When a system integrator finds a new opportunity to provide services—a new client, a revolutionary application, a troubleshooting issue that no one else has solved—we get really excited! We live for problem solving.
Industrial industry system integrators must be brave to face new frontiers. For example, when working on chemical plant process improvements, site visits may uncover safety issues, including poor maintenance, hazards, and undertrained employees. I remember a past project where I saw a metal rod jammed in the “alarm acknowledge” button automatically overriding alarms as they came up. This was remediated, but taught me that “risky” means different things to different people.
Safety risks deservedly take center stage, but all aspects of business present risks. Even operating at “steady state” has its own risks. But when you need to grow, upgrade, or improve operations, there are new risks to consider.
Risk management is part of operating a manufacturing facility and running a control system integration firm. The Control System Integration Association best practices states, “Risk is the potential loss resulting from a future event. For risk to exist, there must be an identifiable loss and uncertainty of that loss occurring.”
Owners and operators of manufacturing plants need to understand threats, vulnerabilities, and associated risks to their production systems. Issues include operational complexity, maintenance of legacy systems, evolving supply chains, competitive pressures, connections with enterprise resource planning systems and the Internet, remote access, and cybersecurity. Threat sources come from technical situations, infrastructure, and internal and external individuals—some with motives for sabotage and crime or even industrial espionage and terrorism.
Control system integrators work with clients to help manage client risk priorities, while also considering their own risk management at the project and corporate level. The process for identifying and assessing risk is undertaken at the beginning of a project, typically during proposal development where risk factors are identified and quantified with decisions made to accept the risks, plan accordingly, work with the potential client to mitigate risks, or to decline the project because it presents unnecessary or unacceptable risk. Failure to follow good practices here can place the company, as a whole, at risk.
Risk identification and assessment includes the review of commercial terms, pricing, technical skills, available resources, service supplier qualifications, scope definition, safety issues, and deliverables. The following are five important areas to assess during initial project definition:
- poorly defined project scope
- undefined or poor acceptance test criteria
- undertaking technical challenges beyond current skill sets
- selection of unqualified or inexperienced service suppliers or subcontractors
- unreasonable constraints, including schedule expectations and resource availability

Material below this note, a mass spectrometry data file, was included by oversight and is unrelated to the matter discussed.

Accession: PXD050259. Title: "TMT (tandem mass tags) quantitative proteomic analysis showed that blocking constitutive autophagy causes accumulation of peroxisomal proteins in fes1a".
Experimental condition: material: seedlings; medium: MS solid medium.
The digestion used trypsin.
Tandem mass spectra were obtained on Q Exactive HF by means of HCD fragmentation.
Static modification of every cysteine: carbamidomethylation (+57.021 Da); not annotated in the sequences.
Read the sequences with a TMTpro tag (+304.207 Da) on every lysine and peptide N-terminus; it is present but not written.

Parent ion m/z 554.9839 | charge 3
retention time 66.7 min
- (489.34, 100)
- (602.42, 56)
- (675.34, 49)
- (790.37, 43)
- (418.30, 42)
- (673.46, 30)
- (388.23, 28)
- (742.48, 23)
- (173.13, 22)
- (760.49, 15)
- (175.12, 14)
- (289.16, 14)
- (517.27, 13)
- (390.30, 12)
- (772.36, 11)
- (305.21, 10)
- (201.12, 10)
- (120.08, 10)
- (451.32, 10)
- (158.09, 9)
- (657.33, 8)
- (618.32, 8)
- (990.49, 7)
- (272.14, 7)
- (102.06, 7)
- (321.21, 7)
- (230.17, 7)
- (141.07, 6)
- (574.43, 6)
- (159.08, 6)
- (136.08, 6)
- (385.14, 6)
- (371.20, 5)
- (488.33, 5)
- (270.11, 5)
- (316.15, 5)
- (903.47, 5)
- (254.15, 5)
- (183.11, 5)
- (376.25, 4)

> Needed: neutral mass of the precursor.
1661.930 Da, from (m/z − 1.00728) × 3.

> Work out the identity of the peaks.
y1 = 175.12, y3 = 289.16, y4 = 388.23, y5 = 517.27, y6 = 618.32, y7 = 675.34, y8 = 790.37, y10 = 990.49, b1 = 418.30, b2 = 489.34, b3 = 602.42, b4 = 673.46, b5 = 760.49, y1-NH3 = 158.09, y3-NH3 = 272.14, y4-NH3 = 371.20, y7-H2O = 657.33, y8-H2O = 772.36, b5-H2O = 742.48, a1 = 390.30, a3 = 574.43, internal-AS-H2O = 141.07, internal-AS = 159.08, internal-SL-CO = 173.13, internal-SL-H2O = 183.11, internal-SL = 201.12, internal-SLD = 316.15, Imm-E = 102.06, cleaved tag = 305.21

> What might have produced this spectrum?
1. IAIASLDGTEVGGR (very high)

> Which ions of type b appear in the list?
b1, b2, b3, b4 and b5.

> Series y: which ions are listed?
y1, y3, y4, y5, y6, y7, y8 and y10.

- undefined or poorly defined project deliverables: these risks are particularly important for projects governed by a regulatory body
- failure to estimate appropriately causing a project overrun
- failure to use good change management causing an overrun
- poor project management resulting in poor cash flow
- undertaking work for clients with a poor credit rating and an inability to pay
Insurance and indemnification risk
- providing a proposal with inadequate terms and conditions
- accepting contracts with one-sided or unfair terms and conditions
Commercial contractual risk
- failure to appropriately handle confidential client information or intellectual property, opening up the possibility of financial loss claims by the client
- failure to formally hand ownership of project deliverables to the client
- failure of project team to understand contractual commitments
- failure to come to an agreement on a health, safety, and environmental plan for project
- failure to meet OSHA 29 CFR 1910.119 process safety management requirements, if required
- failure to meet other regulatory agency safety standards that apply, including Department of Defense, Department of Energy, FDA, and the Bureau of Alcohol, Tobacco and Firearms
In the case of the chemical plant example, one of the risks is employees accepting a risky environment and not acknowledging dangers. It can be easy to miss threats or assume that someone else is going to watch out for them. Clear roles and responsibilities are essential.
Done properly, risk management allows project goals to be met and supports success. Consideration for project risk means that both parties—the client and the integrator—will look back on the project knowing it added value to both their companies.
About the Author
Diane Trentini is vice president of marketing and sales for COMET Informatics LLC. Previously she was vice president of marketing and sales for Optimation Technology, Inc., responsible for defining, improving, and managing processes in support of sales and marketing. She has 30 years of systems integration and software engineering experience. She serves on the board of directors for the Control System Integrators Association.
A version of this article also was published at InTech magazine.